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Majority of Canadians now want government to help get Khadr released.

It appears that the military tribunal which ruled it had no jurisdiction in ruling on Khadr and dismissed all charges against him has caused Canadians to believe its time our government did something to bring him home:

The survey of 1,028 people found that 51 per cent believe Ottawa should actively intervene to secure Khadr’s release, up from 40 per cent just two weeks ago, said Craig Worden, vice-president, public affairs at Angus Reid. Also, according to the survey, 53 per cent of Canadians don’t trust the federal government to help should they be arrested in a foreign country.

As you can see, a majority now also believe Canada won’t do much to help them out with their rights as a Canadian citizen should they be charged in a foreign land – which appears to be a well-justified fear.

Regardless, it appears a lot of Canadians are starting to share the view held by many that we should bring Khadr here and either charge him here – where he has a chance of a fair trial that is his right to have as a Canadian citizen – or release him if we have no evidence. Notwithstanding the bad reputation his family has, Canadians are starting to remember that no matter who you are or who your family is, being detained for 5 years without a fair trial is a miscarriage of justice.

UPDATE: A caveat to this poll result. This apparently is another of the notorious Angus-Reid online polls which I have had a great deal of skepticism over, because I believe the methodology to be unproven and suspect. I’ve always said I don’t care what the poll #’s are for what issue.. if it’s an online poll over a standard one, then one needs to take it with a grain of salt. This is no different. My remarks  in the comments section about the need for judicial process and the rule of law and the presumption of innocence over guilt to be honoured aren’t changed by whether this poll is accurate or not, however.

24 comments to Majority of Canadians now want government to help get Khadr released.

  • shoshana berman

    Sorry to go on, but if he is tried in the US he will probably face the death penalty and be executed.   He won't be in Guantanamo.  Again, be careful what you wish for.

  • shoshana berman

    This is much like thinking the RCMP needs to go to Mexico to solve the "murder" of a careless, drunken, belligerent Candian hit by a car because he is Canadian.  Sorry the RCMP and Canada's legal justice system had NO JURISDICTION in other countries.  This whole nanny state garbage is not Liberal.  Its just arrogance.  Kadr is subject to US law.  They will figure it out.  We don't use diplomatic channels to release murderers from US jurisdiction just because they are Canadian, nor should we.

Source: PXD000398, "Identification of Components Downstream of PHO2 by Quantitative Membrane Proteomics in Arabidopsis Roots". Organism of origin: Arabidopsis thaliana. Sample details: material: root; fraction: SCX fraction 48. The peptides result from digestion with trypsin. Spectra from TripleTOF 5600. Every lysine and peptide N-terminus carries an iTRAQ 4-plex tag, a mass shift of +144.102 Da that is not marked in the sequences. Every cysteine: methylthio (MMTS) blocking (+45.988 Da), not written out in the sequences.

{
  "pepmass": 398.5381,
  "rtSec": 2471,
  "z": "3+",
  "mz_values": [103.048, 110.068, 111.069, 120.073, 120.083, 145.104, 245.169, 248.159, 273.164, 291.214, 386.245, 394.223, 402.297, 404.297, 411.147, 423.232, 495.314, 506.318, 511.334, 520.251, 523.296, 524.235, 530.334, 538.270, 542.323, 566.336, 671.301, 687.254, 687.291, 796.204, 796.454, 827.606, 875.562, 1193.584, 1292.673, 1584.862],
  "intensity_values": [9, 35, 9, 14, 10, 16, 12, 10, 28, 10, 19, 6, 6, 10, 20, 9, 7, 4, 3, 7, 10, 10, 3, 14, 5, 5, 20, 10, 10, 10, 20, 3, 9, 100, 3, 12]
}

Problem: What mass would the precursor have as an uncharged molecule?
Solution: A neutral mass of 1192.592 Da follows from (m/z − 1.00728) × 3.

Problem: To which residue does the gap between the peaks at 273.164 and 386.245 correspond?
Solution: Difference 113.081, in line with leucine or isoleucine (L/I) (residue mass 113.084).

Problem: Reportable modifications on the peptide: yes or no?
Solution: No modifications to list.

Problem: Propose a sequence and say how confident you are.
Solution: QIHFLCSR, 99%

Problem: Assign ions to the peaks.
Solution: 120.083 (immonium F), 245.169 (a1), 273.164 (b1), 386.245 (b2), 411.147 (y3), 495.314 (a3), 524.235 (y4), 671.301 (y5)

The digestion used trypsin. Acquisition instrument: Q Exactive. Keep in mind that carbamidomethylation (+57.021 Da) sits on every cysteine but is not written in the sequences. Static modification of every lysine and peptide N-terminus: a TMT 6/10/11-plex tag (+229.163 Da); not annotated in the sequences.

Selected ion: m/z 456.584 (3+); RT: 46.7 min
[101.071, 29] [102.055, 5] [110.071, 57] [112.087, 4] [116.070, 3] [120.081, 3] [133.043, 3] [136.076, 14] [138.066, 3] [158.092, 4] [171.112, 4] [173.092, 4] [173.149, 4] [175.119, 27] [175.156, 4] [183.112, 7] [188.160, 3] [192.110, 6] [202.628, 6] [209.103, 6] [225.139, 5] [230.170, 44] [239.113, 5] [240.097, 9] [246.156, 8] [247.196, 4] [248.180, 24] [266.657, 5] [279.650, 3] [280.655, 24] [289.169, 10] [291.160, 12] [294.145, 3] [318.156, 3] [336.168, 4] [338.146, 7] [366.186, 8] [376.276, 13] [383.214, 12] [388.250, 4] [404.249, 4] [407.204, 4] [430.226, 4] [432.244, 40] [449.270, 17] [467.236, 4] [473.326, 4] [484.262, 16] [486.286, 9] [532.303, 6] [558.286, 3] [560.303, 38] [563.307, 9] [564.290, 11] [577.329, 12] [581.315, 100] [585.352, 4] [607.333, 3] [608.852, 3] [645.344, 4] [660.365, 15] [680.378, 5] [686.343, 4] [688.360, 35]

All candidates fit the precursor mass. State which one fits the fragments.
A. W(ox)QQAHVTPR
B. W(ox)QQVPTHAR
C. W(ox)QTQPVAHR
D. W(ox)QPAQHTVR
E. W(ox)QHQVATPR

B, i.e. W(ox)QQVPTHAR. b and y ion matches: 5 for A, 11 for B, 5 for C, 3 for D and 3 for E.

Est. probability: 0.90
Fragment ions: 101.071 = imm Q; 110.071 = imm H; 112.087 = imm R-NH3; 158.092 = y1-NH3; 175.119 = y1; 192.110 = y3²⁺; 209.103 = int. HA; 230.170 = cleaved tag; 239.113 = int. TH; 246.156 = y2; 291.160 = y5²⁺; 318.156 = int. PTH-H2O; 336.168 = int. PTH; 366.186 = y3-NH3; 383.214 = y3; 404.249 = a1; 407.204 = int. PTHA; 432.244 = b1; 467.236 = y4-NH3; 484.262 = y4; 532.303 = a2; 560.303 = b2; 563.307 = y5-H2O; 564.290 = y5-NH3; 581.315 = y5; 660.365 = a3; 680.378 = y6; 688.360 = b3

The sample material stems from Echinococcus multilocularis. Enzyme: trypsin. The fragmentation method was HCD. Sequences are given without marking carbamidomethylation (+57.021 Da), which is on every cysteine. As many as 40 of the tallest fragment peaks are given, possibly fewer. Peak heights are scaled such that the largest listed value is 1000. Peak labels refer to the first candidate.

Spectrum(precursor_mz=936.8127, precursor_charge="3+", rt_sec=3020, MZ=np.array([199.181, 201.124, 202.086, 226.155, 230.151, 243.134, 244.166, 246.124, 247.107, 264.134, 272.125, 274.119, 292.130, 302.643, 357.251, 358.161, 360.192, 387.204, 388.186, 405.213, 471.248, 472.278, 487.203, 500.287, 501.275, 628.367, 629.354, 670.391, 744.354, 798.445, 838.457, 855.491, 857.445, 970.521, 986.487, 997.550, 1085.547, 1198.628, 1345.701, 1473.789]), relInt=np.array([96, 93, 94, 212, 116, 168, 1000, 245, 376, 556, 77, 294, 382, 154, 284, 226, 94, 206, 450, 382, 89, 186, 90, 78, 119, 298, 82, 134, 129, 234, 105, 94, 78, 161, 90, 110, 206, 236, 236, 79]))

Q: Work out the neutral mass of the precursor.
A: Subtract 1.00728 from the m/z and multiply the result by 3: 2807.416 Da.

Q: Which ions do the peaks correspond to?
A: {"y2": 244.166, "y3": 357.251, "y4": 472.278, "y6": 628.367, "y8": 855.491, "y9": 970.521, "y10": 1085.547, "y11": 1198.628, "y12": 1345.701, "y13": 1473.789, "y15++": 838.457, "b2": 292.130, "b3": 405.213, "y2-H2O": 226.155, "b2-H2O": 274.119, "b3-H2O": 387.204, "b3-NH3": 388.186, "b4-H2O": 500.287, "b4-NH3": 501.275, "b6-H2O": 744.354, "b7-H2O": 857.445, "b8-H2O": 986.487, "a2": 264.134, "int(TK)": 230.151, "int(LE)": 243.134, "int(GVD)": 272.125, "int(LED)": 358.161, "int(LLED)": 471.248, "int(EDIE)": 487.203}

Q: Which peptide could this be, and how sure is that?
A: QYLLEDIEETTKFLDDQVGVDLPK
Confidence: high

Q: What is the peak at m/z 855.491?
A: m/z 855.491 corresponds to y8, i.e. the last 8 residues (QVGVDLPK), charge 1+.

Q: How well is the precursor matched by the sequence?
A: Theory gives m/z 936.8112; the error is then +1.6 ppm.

• ALW

    I'm confused, Scott.  First you cite poll results that show that a majority of Canadians want Khadr to get help.  I can only presume you are using this as evidence that it's the right thing to do.  Then you add a caveat saying "it doesn't matter what the polls say, it's the right thing to do."

    Since a large number of your posts cite polling numbers showing the preferences of Canadians for this or that party or this or that policy, doesn't this create a bit of a conundrum for you?  I see three tenable positions:

    1) Whatever the majority wants is "right".
    2) Some things are right, regardless of what the majority wants.
    3) It depends

    My position is that when we are speaking about what is <i>morally</i> right or wrong, that exists independently of majority opinion.  But when we talk about political legitimacy (or palatability) then majority opinion matters.  I am curious as to your view on this.

  • shoshana berman

    Scott when you commit crimes in other countries and in war time you aren't subject to our laws or legal system.  Shake your head around.  Sorry if you go to Mexico, your subject to mexican law.  If you go to Saudi Arabia you're subject to Saudi law.   If you go to Turkey you're subject to Turkish law.   Stop being so self important as to think Candian citizenshio is a get out of jail free card.  I got news for you.  It ain't and it's bloody arrogant and insulting to every other soveriegn nation to think it is. 

  • shoshana berman

    I will add this would be like the boy crying wolf.  When the Canadian government goes to bat to have people like a treasonous murderer released, like they did for Kadr's father, it deligitimizes our position when we fight to have innocent and wrongly accused Canadians released.  Kadr is not Arar.  We jeopardize the safety and security of wronly accused Canadians, when we fight to have someone who has admitted to treason and murder released.  Sorry, Kadr chose to be a martyr for his cause and his mother and sister are still advocating violence and jihad as a defence for his actions.  Contrast this to Monia Mazigh pleas for her innocent husband's release.  We cannot endanger our diplomatic ability to help innocent Candians for someone the US has every right to detain.  They will sort out wherre that should happen in their courts.  It is not our jurisdiction and he's probably bettter off where he is, than where they will send him in the Continental US.  End of story.       

  • shoshana berman